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DEVELOPMENT REPORT – July 1, 2002: Reproductive Health Report - 2002-06-28

This is the VOA Special English Development Report.

A new report has been released about sexual and reproductive health education for young people around the world. Population Action International carried out the study. This not-for-profit organization is based in New York City.

Researchers examined how seven countries dealt with the reproductive health needs of their young people. The countries are Mexico, Iran, India, Ghana, Mali, the Netherlands and the United States.

The study found that, except for the Netherlands, most countries are not doing enough to teach young people the information they need about reproductive health. For example, there are a growing number of reproductive health programs in Mali. Yet seventy percent of the nineteen-year-old women in Mali are pregnant or have a child. Twenty percent of the women are married by age fifteen.

In Mexico, the government supports a program of sex education and family planning. However, teachers receive little or no training on the subject. Some do not teach the subject at all.

Amy Coen is the head of Population Action International. She says the need for reproductive health policies around the world has never been greater. The group estimates that half of the world’s population is younger than twenty-five. That is three-thousand-million young people. Within the next fifteen years, all of them will have reached reproductive age.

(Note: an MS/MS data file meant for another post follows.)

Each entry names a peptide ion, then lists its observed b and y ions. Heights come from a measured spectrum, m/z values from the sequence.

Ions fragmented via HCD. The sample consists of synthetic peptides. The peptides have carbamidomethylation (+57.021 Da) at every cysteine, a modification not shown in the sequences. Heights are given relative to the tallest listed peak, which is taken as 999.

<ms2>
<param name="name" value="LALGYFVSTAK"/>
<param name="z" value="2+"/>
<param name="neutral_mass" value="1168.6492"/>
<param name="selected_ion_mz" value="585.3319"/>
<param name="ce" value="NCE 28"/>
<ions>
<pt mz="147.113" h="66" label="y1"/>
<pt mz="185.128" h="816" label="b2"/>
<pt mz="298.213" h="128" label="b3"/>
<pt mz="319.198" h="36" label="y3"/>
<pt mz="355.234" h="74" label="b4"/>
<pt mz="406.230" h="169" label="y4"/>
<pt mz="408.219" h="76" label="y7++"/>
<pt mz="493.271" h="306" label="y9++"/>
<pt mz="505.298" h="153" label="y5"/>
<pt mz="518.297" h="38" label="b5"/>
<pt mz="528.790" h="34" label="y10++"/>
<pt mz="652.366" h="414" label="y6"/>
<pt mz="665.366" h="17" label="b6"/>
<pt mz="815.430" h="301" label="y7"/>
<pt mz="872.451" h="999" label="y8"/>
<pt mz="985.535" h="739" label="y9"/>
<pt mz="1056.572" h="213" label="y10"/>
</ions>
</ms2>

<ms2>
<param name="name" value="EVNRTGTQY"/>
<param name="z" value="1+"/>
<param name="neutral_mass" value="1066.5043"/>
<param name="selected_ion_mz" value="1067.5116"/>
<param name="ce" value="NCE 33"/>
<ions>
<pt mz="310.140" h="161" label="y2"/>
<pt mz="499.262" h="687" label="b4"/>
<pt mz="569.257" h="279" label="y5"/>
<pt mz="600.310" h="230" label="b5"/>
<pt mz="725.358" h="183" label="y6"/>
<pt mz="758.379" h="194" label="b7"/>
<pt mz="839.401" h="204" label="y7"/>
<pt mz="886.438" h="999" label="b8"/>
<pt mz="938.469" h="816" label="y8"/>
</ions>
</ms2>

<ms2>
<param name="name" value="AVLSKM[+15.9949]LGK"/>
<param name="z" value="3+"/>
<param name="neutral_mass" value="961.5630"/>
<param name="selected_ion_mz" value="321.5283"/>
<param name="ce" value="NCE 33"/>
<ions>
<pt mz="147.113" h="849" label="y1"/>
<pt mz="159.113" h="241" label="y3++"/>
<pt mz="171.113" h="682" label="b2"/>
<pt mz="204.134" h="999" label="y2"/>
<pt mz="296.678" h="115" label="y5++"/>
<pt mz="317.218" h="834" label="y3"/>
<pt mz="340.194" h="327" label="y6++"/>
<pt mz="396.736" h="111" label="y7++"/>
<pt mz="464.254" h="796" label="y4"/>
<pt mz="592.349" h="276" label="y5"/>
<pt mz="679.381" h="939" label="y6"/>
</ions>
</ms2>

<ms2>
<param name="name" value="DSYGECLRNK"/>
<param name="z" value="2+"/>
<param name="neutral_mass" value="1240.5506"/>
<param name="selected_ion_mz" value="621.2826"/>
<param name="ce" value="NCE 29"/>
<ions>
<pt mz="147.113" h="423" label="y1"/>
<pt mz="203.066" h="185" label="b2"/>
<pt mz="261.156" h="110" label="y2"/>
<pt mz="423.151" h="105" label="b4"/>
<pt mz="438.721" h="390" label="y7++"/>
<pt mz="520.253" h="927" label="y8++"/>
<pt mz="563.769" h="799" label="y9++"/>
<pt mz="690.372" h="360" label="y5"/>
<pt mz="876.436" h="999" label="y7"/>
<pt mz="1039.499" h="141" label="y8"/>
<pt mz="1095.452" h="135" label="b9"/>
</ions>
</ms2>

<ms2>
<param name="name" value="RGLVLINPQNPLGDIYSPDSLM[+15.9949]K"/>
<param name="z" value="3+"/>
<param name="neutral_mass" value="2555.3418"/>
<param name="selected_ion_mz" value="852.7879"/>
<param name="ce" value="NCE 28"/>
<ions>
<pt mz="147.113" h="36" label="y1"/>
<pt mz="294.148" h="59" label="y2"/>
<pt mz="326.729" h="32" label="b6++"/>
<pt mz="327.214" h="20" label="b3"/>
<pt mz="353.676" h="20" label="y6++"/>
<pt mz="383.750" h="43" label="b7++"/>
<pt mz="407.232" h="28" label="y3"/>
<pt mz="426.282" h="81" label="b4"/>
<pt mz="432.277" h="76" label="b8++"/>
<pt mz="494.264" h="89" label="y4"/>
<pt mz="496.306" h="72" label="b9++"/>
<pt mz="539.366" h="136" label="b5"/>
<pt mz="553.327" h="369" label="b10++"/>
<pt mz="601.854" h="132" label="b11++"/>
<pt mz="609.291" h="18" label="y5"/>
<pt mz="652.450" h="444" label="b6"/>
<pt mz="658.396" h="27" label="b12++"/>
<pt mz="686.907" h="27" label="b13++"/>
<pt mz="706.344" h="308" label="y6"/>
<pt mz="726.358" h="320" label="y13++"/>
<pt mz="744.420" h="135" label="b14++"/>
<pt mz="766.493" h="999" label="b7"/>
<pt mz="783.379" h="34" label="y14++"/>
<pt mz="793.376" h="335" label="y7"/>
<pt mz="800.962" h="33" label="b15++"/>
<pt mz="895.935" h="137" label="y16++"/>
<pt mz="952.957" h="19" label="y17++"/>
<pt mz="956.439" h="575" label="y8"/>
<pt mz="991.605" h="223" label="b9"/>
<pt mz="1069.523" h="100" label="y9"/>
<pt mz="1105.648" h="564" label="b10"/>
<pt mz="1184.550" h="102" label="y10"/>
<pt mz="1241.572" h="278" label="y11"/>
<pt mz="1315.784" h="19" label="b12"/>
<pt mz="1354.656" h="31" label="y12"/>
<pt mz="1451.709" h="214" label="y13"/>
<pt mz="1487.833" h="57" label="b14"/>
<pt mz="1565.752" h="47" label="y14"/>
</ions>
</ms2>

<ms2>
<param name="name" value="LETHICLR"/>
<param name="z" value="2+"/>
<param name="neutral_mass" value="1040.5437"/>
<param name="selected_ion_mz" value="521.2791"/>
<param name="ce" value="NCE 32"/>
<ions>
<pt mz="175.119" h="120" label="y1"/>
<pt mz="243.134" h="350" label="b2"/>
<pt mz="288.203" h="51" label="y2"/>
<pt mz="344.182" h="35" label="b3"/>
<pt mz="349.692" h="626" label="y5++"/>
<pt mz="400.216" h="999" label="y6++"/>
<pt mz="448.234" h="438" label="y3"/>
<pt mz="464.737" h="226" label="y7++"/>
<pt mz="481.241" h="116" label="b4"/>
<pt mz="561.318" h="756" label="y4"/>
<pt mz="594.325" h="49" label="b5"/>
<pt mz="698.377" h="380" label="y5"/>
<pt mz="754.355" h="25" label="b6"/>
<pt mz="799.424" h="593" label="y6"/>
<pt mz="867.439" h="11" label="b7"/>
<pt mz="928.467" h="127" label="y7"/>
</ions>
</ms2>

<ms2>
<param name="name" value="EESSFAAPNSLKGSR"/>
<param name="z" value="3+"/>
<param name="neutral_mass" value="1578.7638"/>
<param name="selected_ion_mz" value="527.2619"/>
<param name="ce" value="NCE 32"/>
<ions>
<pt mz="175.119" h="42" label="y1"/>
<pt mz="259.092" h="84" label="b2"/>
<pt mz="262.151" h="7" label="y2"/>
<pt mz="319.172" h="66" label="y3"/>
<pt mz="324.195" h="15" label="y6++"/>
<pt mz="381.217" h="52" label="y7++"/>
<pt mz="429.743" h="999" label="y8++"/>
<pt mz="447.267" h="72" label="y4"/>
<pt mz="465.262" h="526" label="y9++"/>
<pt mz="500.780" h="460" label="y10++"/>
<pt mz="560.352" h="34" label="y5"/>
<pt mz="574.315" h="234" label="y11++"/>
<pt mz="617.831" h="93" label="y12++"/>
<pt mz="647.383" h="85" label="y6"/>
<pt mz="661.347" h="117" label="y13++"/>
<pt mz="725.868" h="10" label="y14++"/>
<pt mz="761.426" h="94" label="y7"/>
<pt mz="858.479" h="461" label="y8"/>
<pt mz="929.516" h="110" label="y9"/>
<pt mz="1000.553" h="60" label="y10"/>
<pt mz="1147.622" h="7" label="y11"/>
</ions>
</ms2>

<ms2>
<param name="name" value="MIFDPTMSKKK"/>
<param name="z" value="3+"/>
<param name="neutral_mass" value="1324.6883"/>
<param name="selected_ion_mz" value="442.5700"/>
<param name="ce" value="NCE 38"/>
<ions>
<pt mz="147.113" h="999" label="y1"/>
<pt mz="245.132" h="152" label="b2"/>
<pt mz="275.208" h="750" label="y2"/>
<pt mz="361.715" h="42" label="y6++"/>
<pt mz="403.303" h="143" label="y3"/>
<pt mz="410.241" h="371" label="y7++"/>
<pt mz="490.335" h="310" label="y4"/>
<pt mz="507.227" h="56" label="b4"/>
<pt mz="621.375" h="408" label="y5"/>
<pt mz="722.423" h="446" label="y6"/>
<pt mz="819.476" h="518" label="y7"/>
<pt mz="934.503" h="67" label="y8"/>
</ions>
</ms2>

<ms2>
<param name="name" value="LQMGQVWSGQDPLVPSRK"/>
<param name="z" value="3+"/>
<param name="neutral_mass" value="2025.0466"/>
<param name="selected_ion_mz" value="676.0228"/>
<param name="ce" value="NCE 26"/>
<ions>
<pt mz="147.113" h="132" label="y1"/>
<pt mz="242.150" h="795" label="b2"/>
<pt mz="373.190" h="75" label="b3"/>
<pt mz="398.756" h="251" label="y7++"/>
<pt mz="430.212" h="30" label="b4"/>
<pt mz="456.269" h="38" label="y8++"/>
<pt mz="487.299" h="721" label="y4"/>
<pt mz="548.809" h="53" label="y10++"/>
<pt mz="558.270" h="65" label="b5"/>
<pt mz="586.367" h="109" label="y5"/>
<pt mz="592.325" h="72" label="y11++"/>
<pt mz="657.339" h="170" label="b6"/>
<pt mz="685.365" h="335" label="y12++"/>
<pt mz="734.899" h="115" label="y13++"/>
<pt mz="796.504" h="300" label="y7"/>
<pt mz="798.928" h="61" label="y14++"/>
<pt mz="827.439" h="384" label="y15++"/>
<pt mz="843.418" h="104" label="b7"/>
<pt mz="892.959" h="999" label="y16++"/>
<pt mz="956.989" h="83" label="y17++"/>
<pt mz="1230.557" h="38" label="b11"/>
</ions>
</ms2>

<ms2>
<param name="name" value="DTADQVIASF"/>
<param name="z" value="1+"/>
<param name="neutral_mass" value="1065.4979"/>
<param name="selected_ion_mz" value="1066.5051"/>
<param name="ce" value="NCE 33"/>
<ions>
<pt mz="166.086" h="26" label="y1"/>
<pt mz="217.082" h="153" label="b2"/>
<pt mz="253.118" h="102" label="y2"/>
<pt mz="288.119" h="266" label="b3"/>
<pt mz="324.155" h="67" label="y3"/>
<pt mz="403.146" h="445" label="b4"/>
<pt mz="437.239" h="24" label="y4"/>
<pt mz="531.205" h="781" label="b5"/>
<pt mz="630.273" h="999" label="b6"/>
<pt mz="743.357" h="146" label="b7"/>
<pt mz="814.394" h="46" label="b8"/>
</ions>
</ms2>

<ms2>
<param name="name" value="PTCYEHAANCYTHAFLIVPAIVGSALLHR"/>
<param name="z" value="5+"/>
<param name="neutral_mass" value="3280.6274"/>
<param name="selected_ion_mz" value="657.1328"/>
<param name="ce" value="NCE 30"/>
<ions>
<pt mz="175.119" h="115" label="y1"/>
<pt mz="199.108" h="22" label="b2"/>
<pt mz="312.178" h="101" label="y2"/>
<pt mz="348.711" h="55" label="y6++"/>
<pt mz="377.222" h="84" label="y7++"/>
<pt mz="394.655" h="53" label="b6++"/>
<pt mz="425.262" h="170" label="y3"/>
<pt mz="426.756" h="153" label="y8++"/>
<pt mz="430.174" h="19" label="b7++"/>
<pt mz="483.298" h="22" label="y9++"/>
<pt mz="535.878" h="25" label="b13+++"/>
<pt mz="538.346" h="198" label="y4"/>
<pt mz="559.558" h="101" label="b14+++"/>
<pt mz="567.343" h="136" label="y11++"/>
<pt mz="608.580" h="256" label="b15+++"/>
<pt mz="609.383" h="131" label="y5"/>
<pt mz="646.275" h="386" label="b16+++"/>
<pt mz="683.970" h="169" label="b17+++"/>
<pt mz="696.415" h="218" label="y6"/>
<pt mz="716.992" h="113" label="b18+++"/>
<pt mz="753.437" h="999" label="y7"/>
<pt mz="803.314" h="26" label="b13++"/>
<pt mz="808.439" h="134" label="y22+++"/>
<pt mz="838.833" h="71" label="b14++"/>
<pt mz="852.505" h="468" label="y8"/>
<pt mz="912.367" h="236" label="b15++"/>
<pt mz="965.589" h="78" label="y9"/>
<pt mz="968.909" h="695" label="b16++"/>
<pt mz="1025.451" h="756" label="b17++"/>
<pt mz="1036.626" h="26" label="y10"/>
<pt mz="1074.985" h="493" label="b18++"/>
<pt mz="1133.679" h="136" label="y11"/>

Population Action International says that countries will suffer if they fail to provide boys and girls with the information they need to stay healthy and in school. It says young people need to know about sexuality, family planning and having babies. It says young people also should have the ability to prevent disease and unwanted pregnancies.

In many countries, talking about sex and reproduction is considered wrong or against tradition. The group reports a strong resistance among parents, teachers and policy makers to discuss issues of sexuality with young people. It says this lack of openness is putting young people at risk. Young people have a high risk of diseases spread by sexual activity, including AIDS. Half of all new infections of the AIDS virus are among people younger than twenty-five.

Population Action International says countries that avoid open communication about this subject harm their populations.

This VOA Special English Development Report was written by Jill Moss.